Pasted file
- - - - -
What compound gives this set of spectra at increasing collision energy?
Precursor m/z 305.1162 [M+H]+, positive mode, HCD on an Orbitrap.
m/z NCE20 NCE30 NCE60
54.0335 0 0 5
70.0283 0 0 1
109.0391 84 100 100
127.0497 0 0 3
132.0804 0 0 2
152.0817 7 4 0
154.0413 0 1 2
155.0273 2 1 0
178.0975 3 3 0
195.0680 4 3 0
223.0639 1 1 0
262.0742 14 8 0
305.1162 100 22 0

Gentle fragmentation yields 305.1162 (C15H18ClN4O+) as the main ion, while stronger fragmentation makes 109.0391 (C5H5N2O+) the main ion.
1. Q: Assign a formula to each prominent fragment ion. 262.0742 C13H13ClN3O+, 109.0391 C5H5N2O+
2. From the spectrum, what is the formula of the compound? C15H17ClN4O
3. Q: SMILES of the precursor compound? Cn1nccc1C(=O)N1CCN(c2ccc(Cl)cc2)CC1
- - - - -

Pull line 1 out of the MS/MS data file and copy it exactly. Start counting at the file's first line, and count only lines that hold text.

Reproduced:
What compound gives this set of spectra at increasing collision energy?